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Nonharmonic Tones
UNACCENTED:
• anticipation
• neighboring tone
• upper neighboring tone
• escape tone
• passing tone, descending
• passing tone, ascending
ACCENTED:
• passing tone
• suspension
• suspension, elided passing tone
• suspension
• 2-3 suspension
• appoggiatura
• portamento
• nonharmonic bass
INVOLVING MORE THAN THREE NOTES:
• changing tones
• pedal point
• chromatic nonharmonic tone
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Anticipation
• An anticipation (ANT) occurs when a note is played before the chord to which the note belongs and resolves when the "anticipated" chord is reached:
Nonharmonic Tone
Neighbor tone
• A neighbor tone (NT) or auxiliary note is a nonchord tone that passes from a chord tone directly above or below it and resolves to the same tone:
Nonharmonic Tone
In practice and analysis, neighboring tones are often differentiated depending upon whether or not they are lower or higher than the chord tones surrounding them. A neighboring tone that is a step higher than the surrounding chord tones is called an upper neighboring tone or an upper auxiliary note while a neighboring tone that is a step lower than the surrounding chord tones is a lower neighboring tone or lower auxiliary note.
Nonharmonic Tone


Passing tone
As with above but on an accented beat.
Nonharmonic Tone
Neighbor tone
As with above but on an accented beat.

Suspension
Endeavor, moreover, to introduce suspensions now in this voice, now in that, for it is incredible how much grace the melody acquires by this means. And every note which has a special function is rendered audible thereby. —Johann Joseph Fux (1725), [9]
Nonharmonic Tone
A suspension (SUS) (sometimes referred to as a syncope[8]) occurs when the harmony shifts from one chord to another, but one or more notes of the first chord (the "Preparation") are either temporarily held over into or are played again against the second chord (against which they are nonchord tones called the "Suspension") before resolving to a chord tone stepwise (the "Resolution"). Note that the whole process is called a suspension as well as the specific non-chord tone(s): Suspension as an elided passing tone:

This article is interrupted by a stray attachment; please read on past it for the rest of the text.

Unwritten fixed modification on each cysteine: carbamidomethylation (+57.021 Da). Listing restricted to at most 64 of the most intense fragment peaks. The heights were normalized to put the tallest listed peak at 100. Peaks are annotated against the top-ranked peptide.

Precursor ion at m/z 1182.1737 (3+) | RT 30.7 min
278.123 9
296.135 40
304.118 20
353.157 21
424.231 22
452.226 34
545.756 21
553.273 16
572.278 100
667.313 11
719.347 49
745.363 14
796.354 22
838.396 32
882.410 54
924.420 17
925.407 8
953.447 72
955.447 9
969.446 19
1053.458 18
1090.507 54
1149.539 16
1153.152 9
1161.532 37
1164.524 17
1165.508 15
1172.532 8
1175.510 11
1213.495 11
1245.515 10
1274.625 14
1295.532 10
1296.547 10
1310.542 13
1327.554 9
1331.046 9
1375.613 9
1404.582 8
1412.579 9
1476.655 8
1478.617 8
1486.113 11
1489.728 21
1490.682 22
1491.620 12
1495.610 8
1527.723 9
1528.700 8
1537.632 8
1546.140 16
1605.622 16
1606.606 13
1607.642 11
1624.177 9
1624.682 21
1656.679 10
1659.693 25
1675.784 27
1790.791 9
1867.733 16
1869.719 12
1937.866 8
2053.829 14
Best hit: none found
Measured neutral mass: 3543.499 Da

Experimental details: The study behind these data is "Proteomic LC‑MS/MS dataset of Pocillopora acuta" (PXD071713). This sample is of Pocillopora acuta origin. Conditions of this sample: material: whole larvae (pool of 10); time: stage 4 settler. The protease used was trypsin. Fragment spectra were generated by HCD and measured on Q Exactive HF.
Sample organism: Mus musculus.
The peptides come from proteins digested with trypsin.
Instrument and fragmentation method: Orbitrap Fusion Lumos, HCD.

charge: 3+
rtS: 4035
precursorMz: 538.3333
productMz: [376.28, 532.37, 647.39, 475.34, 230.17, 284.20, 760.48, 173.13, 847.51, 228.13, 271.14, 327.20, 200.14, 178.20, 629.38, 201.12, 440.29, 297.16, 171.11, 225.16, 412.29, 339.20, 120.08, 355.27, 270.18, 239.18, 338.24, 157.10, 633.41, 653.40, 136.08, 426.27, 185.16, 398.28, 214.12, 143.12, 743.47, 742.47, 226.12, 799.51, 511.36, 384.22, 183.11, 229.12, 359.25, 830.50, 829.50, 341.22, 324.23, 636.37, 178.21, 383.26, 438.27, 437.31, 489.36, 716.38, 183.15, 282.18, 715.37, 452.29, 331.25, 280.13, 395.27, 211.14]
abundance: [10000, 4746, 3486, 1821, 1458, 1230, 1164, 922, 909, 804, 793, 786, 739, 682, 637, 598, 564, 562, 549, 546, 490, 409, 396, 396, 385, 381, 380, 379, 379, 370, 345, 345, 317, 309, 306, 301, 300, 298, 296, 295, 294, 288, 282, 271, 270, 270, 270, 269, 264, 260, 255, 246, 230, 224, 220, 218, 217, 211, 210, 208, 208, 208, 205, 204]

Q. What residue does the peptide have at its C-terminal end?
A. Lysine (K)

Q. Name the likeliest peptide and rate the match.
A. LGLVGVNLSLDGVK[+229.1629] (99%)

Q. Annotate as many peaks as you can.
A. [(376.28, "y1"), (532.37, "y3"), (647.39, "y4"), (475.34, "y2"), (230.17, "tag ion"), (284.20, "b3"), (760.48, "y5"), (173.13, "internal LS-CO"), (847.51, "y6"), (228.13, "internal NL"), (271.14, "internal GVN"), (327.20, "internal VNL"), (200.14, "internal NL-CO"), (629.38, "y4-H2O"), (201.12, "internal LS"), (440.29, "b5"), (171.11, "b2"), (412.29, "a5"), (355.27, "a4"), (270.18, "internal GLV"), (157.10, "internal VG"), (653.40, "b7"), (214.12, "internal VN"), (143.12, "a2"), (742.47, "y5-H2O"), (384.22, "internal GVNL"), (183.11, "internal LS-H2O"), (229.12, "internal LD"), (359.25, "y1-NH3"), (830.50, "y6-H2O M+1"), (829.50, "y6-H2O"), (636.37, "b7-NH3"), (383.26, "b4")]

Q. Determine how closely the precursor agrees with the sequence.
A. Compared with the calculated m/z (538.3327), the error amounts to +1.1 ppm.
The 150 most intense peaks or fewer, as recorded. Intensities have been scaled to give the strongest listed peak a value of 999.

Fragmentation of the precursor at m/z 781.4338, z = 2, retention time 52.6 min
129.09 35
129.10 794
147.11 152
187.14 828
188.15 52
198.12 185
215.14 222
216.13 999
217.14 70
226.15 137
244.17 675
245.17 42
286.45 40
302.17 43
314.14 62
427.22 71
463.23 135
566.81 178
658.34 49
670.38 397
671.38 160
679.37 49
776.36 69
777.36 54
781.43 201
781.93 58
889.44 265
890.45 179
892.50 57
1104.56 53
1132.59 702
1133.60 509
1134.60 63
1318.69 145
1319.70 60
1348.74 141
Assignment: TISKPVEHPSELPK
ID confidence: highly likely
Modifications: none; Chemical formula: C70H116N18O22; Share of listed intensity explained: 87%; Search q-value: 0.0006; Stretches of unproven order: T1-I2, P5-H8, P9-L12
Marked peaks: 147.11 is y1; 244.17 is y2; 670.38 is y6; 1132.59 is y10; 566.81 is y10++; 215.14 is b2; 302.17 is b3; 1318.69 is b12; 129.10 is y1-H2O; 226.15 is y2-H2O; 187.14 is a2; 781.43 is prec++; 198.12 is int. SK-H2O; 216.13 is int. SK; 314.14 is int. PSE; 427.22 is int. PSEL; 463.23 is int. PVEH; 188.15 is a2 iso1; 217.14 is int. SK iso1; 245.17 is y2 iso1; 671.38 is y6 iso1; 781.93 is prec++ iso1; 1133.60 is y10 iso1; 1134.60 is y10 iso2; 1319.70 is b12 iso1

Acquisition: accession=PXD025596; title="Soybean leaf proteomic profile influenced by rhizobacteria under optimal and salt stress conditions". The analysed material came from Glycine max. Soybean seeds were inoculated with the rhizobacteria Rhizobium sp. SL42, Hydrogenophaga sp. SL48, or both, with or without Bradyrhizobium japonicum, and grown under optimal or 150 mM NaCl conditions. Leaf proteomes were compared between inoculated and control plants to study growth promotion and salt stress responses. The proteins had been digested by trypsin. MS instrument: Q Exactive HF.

Nonharmonic Tone
Suspensions may be further described using the number of the interval forming the suspension and its resolution; e.g. 4-3 suspension, 7-6 suspension, or 9-8 suspension. Suspensions resolve downwards; otherwise it is a retardation. A suspension must be prepared with the same note (in the same voice) using a chord tone in the preceding chord; otherwise it is an appoggiatura.
Nonharmonic Tone
2-3 suspension in Lassus's Beatus vir in sapientia, mm.23-24


Decorated suspensions are common and consist of portamentos or double eighth notes, the second being a lower neighbor tone. A chain of suspensions constitutes the fourth species of counterpoint; an example may be found in the second movement of Arcangelo Corelli's "Christmas Concerto".

Appoggiatura
• An appoggiatura (APP) is a type of accented incomplete neighbor tone approached skip-wise from one chord tone and resolved stepwise to another chord tone ("overshooting" the chord tone).
Nonharmonic Tone
Portamento
• A portamento is the late Renaissance precursor to the anticipation,[10] though today it refers to a glissando.
Nonharmonic Tone
Nonharmonic bass
• Nonharmonic bass notes are bass notes which are not a member of the chord below which they are written. Examples include the Elektra chord.
Nonharmonic Tone
Nonharmonic bass from Stravinsky's Symphony of Psalms 3rd mov.




Changing tones
• Changing tones (CT) are two successive nonharmonic tones. A chord tone steps to a nonchord tone which skips to another nonchord tone which leads by step to a chord tone, often the same chord tone. They may imply neighboring tones with a missing or implied note in the middle. Also called double neighboring tones or neighbor group.[2]
Nonharmonic Tone

Pedal point
Another form of nonchord tone is a pedal point or pedal tone (PD) or note, almost always the tonic or dominant, which is held through a series of chord changes. The pedal point is almost always in the lowest voice (the term originates from organ playing), but it may be in an upper voice; then it may be called an inverted pedal. It may also be between the upper and lower voices, in which case it is called an internal pedal.
Nonharmonic Tone
Chromatic nonharmonic tone
A chromatic nonharmonic tone is a nonharmonic tone that is chromatic, or outside of the key and creates half-step motion. The use of which, especially chromatic appoggiaturas and chromatic passing tones, increased in the Romantic Period.[13]
Nonharmonic Tone
Chromatic nonharmonic tones (in red) in Frédéric Chopin's op. 28, no. 21, mm. 1-4[13]



From Wikipedia: http://en.wikipedia.org/wiki/Nonchord_tone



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